Hot on the heels of Spelljammer’s 5e reboot, the team at Wizards of the Coast has revealed One D&D, marking the beginning of “a new generation of Dungeons & Dragons.”
WotC has been working on “what’s next” for D&D since last year, but details have been scant so far. The creative team appeared in a short video during the recent Wizards Presents digital presentation (along with more information on the upcoming Dragonlance revival and various MTG crossover events) to explain their plan for the future of D&D.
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Throughout the presentation, the team detailed the “three pillars” of this next phase of D&D, which is expected to launch in earnest in 2024. They include ongoing updates to the D&D rules, as we’ve seen in recent sourcebooks. as Tasha’s Cauldron of Everything. – as well as an expansion to D&D Beyond, the popular digital compendium that Wizards recently purchased, and (eventually) a set of digital tabletop tools for players and GMs to use in their games at home or online.
The digital toolset, dubbed D&D Digital, is being designed in Unreal Engine 5 and appears to be an all-in-one hybrid of virtual tabletops like Roll20 and TaleSpire and custom mini-fabs like HeroForge or Eldritch Foundry. “Players today are throwing together all sorts of different apps and websites to have a truly integrated D&D experience,” says Kale Stutzman, lead game designer for D&D Digital. “What we want to do is provide all the tools players need to play themselves in one space.”
D&D Digital Pre-Alpha Screenshots
Pre-alpha footage shown during the stream showed off various types and sizes of digitally rendered tabletop minis, from heroes clashing with Kobolds and skeletons to a massive Black Dragon looming over the dungeon landscape. While these likely won’t be from a specific campaign or dungeon currently in a D&D adventure, that’s one of the goals of the project, though the team is also working on giving players the power to build their own worlds.
“We could give you a pre-made campaign of our own that has an exciting castle or dungeon inside,” says Carlo Arellano, Lead Art Director at D&D Digital. “But then you can take this place and tear it down and build your own. We’re going to have a really solid tool for you to create your own dungeons.”
Despite having an early build of the toolset, it is still a long way from release. “Right now, we’re in the very early stages of developing our digital experience,” Stutzman said. “We can role play with some dice, see the miniatures moving around in a 3D game space, but that’s just the core.”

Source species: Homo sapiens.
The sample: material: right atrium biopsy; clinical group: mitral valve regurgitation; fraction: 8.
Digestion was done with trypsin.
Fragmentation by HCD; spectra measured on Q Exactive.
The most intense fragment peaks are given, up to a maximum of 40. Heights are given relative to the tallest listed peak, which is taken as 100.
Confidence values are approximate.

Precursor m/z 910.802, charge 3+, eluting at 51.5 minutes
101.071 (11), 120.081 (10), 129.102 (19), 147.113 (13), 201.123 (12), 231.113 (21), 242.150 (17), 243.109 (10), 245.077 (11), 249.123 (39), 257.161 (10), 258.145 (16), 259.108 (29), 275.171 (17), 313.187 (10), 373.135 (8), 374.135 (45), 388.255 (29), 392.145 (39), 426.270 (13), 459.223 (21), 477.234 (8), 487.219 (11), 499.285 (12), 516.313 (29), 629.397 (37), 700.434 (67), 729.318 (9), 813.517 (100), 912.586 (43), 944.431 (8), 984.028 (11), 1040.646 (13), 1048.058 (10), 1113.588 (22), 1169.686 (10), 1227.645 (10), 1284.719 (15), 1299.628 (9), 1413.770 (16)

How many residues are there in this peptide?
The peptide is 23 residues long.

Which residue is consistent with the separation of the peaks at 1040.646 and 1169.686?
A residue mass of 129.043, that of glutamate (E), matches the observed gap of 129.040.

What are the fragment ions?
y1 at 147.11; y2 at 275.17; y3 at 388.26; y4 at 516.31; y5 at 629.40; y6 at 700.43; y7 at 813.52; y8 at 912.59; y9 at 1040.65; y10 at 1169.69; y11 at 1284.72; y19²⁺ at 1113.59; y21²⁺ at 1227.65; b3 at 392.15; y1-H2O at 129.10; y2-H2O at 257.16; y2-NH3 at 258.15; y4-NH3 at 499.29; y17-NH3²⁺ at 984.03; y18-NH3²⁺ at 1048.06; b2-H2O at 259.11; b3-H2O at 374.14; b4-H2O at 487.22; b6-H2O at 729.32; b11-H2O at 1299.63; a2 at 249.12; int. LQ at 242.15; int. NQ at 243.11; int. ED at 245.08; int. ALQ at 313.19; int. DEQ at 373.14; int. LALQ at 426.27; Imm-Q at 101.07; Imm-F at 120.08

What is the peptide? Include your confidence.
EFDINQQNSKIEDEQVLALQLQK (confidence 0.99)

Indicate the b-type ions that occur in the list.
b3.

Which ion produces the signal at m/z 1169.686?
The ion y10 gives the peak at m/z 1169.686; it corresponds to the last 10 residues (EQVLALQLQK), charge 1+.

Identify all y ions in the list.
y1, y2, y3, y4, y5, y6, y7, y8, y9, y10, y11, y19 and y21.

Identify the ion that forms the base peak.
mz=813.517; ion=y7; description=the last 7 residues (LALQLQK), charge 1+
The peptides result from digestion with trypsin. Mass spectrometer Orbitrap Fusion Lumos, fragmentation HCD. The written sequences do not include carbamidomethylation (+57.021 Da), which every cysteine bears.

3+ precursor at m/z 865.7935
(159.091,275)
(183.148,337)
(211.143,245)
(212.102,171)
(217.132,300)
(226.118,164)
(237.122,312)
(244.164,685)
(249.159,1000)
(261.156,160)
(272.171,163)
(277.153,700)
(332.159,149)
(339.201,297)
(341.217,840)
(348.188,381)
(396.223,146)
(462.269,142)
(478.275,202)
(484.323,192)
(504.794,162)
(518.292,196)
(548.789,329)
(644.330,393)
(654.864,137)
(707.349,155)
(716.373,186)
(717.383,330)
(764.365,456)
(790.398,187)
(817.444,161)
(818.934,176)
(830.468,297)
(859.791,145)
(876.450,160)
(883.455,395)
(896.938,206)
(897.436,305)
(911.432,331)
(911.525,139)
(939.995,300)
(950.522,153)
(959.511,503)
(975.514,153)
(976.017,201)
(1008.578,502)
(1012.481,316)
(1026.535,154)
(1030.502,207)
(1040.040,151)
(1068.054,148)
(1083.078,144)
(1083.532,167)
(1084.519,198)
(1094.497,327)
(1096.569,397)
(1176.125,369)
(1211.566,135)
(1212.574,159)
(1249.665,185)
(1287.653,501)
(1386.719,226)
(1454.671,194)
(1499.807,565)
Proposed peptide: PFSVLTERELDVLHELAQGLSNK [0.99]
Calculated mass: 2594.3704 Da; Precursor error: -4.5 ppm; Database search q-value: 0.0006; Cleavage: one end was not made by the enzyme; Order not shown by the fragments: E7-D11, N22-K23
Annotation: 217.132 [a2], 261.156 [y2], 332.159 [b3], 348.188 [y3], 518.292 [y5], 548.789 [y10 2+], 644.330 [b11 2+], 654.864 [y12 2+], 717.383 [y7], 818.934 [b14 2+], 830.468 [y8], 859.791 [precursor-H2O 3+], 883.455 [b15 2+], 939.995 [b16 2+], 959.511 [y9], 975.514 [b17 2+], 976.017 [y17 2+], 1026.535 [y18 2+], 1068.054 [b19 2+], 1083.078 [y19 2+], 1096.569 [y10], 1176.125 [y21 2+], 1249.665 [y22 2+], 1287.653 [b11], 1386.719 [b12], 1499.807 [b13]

The biggest change, and one that players can get their hands on much sooner, is how the tabletop D&D team approaches the evolution of the game itself. “We did something smart with Fifth Edition, by listening to the fans,” says Chris Perkins, Game Design Architect for D&D. “And what came out of that process was a system that is stable, that is well-loved, that incorporates the best elements of previous editions. Now that we have that, we’re no longer in the position where we think of D&D as an edition – it’s just D&D.”
The next iteration of the core rules is now in its testing phase – you can check out the latest arcana discovered in D&D Beyond to see the first round of updates and additions. This first release introduces a new race of players, the Tieflings’ celestial counterpart, known as Ardlings, and there are already several notable rule changes, even considering recent system alterations in TCoE or Monsters of the Multiverse. For example, characters currently receive additional Skill score points based on their lineage or species; however, these augments are now tied to their Backgrounds in the updated ruleset, and each Background now provides a Feat as well. Soldiers get +2 STR and +1 CON, for example, along with the Savage Attacker feat, while characters with the Street Urchin background get a bonus to Dexterity/Wisdom and Lucky feat.
“Backgrounds are something that we take apart, examine each piece and rebuild with the goal of having [them] play an even bigger role in your character’s identity,” says Jeremy Crawford, another of D&D’s game design architects, during an extended presentation of the new playtest rules. The current nine spell lists for each class into just three depending on the source of the magic (Arcane, Divine, and Primordial), or codifying the notion that rolling a Natural 1 forever means failure – on any test, no matter how skilled a character is.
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Crawford says that while not all of the proposed changes will eventually become official rules, testing will continue for some time, much like the D&D Next initiative eventually becoming fifth edition. “The big difference this time is that we’re giving feedback on the game we’re already playing,” says Crawford. “Instead of trying a basically new game from start to finish, now it’s like ‘okay, that’s the game we’re playing right now,’ but now let’s get to this part and think, ‘How could we get more fun, more speed, more options here?’ And then move on to another part of the game until all of that is merged in 2024 in the new books.”
One D&D is scheduled to officially release in 2024. In the meantime, check out what’s coming up for D&D in 2023, including the revival of another classic setting.
JR is a senior producer at IGN, you can follow him On twitter for more video games and tabletop role-playing games.